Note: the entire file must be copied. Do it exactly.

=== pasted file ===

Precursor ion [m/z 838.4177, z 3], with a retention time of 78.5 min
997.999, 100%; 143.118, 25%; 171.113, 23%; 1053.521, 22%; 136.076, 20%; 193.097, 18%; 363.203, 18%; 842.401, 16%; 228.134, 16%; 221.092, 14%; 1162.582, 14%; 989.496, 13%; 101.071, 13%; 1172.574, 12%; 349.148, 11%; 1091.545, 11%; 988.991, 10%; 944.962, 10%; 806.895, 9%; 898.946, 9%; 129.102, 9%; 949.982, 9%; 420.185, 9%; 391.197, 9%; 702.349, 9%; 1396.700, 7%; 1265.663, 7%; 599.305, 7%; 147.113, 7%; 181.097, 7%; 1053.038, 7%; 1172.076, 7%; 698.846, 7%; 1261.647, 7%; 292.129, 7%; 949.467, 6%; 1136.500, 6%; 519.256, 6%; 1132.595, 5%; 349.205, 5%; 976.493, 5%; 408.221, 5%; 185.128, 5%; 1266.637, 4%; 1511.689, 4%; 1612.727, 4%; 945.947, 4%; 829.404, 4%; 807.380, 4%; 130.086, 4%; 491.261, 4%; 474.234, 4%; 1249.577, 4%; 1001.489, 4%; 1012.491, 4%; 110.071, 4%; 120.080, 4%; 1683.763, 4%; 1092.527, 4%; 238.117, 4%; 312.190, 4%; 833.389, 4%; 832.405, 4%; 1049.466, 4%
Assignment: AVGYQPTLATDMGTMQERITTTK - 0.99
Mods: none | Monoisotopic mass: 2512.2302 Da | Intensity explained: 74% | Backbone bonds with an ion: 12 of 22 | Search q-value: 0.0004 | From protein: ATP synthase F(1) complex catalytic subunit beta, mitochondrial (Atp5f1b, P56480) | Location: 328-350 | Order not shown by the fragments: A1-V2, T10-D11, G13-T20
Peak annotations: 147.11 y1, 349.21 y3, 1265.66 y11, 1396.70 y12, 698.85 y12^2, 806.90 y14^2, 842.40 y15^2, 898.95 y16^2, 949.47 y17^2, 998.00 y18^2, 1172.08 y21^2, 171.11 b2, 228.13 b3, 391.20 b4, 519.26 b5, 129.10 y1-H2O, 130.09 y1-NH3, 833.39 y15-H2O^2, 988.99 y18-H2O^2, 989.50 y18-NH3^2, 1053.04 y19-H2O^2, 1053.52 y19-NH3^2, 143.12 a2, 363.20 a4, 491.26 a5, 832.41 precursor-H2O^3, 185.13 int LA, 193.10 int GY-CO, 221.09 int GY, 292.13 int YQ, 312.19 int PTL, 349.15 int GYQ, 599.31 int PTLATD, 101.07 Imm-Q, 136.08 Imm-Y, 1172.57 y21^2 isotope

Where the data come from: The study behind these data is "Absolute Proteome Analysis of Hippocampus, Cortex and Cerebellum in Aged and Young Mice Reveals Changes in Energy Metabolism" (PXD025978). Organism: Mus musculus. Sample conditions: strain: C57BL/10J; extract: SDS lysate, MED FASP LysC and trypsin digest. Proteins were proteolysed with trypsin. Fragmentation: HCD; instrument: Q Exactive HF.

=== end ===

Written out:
Precursor ion [m/z 838.4177, z 3], with a retention time of 78.5 min
997.999, 100%; 143.118, 25%; 171.113, 23%; 1053.521, 22%; 136.076, 20%; 193.097, 18%; 363.203, 18%; 842.401, 16%; 228.134, 16%; 221.092, 14%; 1162.582, 14%; 989.496, 13%; 101.071, 13%; 1172.574, 12%; 349.148, 11%; 1091.545, 11%; 988.991, 10%; 944.962, 10%; 806.895, 9%; 898.946, 9%; 129.102, 9%; 949.982, 9%; 420.185, 9%; 391.197, 9%; 702.349, 9%; 1396.700, 7%; 1265.663, 7%; 599.305, 7%; 147.113, 7%; 181.097, 7%; 1053.038, 7%; 1172.076, 7%; 698.846, 7%; 1261.647, 7%; 292.129, 7%; 949.467, 6%; 1136.500, 6%; 519.256, 6%; 1132.595, 5%; 349.205, 5%; 976.493, 5%; 408.221, 5%; 185.128, 5%; 1266.637, 4%; 1511.689, 4%; 1612.727, 4%; 945.947, 4%; 829.404, 4%; 807.380, 4%; 130.086, 4%; 491.261, 4%; 474.234, 4%; 1249.577, 4%; 1001.489, 4%; 1012.491, 4%; 110.071, 4%; 120.080, 4%; 1683.763, 4%; 1092.527, 4%; 238.117, 4%; 312.190, 4%; 833.389, 4%; 832.405, 4%; 1049.466, 4%
Assignment: AVGYQPTLATDMGTMQERITTTK - 0.99
Mods: none | Monoisotopic mass: 2512.2302 Da | Intensity explained: 74% | Backbone bonds with an ion: 12 of 22 | Search q-value: 0.0004 | From protein: ATP synthase F(1) complex catalytic subunit beta, mitochondrial (Atp5f1b, P56480) | Location: 328-350 | Order not shown by the fragments: A1-V2, T10-D11, G13-T20
Peak annotations: 147.11 y1, 349.21 y3, 1265.66 y11, 1396.70 y12, 698.85 y12^2, 806.90 y14^2, 842.40 y15^2, 898.95 y16^2, 949.47 y17^2, 998.00 y18^2, 1172.08 y21^2, 171.11 b2, 228.13 b3, 391.20 b4, 519.26 b5, 129.10 y1-H2O, 130.09 y1-NH3, 833.39 y15-H2O^2, 988.99 y18-H2O^2, 989.50 y18-NH3^2, 1053.04 y19-H2O^2, 1053.52 y19-NH3^2, 143.12 a2, 363.20 a4, 491.26 a5, 832.41 precursor-H2O^3, 185.13 int LA, 193.10 int GY-CO, 221.09 int GY, 292.13 int YQ, 312.19 int PTL, 349.15 int GYQ, 599.31 int PTLATD, 101.07 Imm-Q, 136.08 Imm-Y, 1172.57 y21^2 isotope

Where the data come from: The study behind these data is "Absolute Proteome Analysis of Hippocampus, Cortex and Cerebellum in Aged and Young Mice Reveals Changes in Energy Metabolism" (PXD025978). Organism: Mus musculus. Sample conditions: strain: C57BL/10J; extract: SDS lysate, MED FASP LysC and trypsin digest. Proteins were proteolysed with trypsin. Fragmentation: HCD; instrument: Q Exactive HF.